[Ip-health] UACT Letter to HELP Committee re health care bill and impact on cancer patients

Manon Ress manon.ress at cancerunion.org
Fri Jun 16 11:15:26 PDT 2017

June 16, 2017

Dear Chairman Senator Lamar Alexander and Ranking Member Senator Patty
Murray of the U.S. Senate Health, Education, Labor and Pensions (HELP)

The Union for Affordable Cancer Treatment (UACT) is a non-profit cancer
patient group. We are a union of people affected by cancer, their family
members and friends, people who take care of people with cancer, health
care professionals and cancer researchers committed to increasing access to
effective cancer treatment and care. We are particularly concerned about
the rapidly escalating cost of cancer medication and seek to fight for
cancer treatment and care to be affordable and available. More information
about the group is available on https://uact.org.

We urge you to hold public hearings on how the proposed Senate bill that
will end or modify the Affordable Care Act will affect cancer patients
(particularly persons with pre-existing conditions) and to ensure that
there are sufficient mechanisms to curb excessive prices for drugs and
other health technologies, and to protect cancer patients from medically
unnecessary restrictions on access to new anticancer drugs, diagnostic
tools and treatments.

UACT is especially concerned that there will be gaps in insurance and/or
medical needs covered for millions of cancer patients. We are asking the
Committee to hear testimony on the extent of those gaps, and to consider
changes that would improve coverage.

The nonpartisan Congressional Budget Office (CBO), estimated in May 2017
that the House of Representatives' version of a health-care reform bill,
the American Health Care Act (AHCA) H.R. 1628, would lead to millions more
Americans lacking health insurance by 2026:

CBO and JCT estimate that, in 2018, 14 million more people would be
uninsured under H.R. 1628 than under current law. The increase in the
number of uninsured people relative to the number projected under current
law would reach 19 million in 2020 and 23 million in 2026. In 2026, an
estimated 51 million people under age 65 would be uninsured, compared with
28 million who would lack insurance that year under current law. Under the
legislation, a few million of those people would use tax credits to
purchase policies that would not cover major medical risks.

It is essential to determine and to discuss the possible gaps in the Senate
bill before any vote.

Cancer is certainly a “major medical risk” and American cancer patients,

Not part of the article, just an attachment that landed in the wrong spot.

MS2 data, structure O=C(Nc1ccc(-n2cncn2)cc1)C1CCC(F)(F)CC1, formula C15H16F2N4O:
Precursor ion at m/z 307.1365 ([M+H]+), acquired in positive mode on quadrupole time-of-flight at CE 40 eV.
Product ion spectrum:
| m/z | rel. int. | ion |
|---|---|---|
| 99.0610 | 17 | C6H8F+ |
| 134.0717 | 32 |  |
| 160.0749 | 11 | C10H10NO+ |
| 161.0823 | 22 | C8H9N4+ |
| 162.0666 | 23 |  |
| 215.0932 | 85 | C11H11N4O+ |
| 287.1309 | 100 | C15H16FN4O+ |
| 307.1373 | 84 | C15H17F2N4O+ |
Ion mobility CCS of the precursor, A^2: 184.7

their families and caregivers deserve more consideration and respect from
the US Senate HELP Committee.

The information reported by the news media about the Senate bill has been
limited due to the extreme secrecy of the process. We assume that as usual,
special interests are well informed as regards the text of the proposals,
but the general public has been treated with surprising contempt. This
secrecy is an insult to persons who depend upon well functioning insurance
markets the most. Persons living with cancer or other pre-existing
conditions require treatments that are expensive and unaffordable without
adequate risk sharing. We want to know who will be covered, and if policies
will be good enough to adequately cover the essential health care benefits
patients need.

We recognize that it is important to control the costs of health care. In
this regard, we urge the Senate to ensure there are sufficient mechanisms
to curb excessive prices for drugs and other health technologies. This
should include more robust authority to grant compulsory licenses on drug
patents and to end non-patent exclusivities such as the Orphan Drug
exclusivity, when prices are excessive. In short, where prices are
unreasonable, we want the Senate to put the monopoly at risk, rather than

UACT also urges the Congress to consider broader long term reforms that
involve the delinking of R&D costs (and incentives to invest) from drug
prices. This can start with studies of the feasibility of ending legal
monopolies on drugs, and replacing the incentive that such monopolies
provide with alternative rewards or funding mechanisms, including but not
limited to large market entry rewards, expanded subsidies for or public
funding of clinical trials, and mechanisms such as the open source dividend
to enhance access to knowledge, materials, data and technologies that
benefit upstream innovation.

Thank you,


Dr. Manon Ress (stage 4 cancer patient)

Acting Director, UACT

UACT <https://twitter.com/Cancer_Union>@Cancer_Union
+1 571 331 6879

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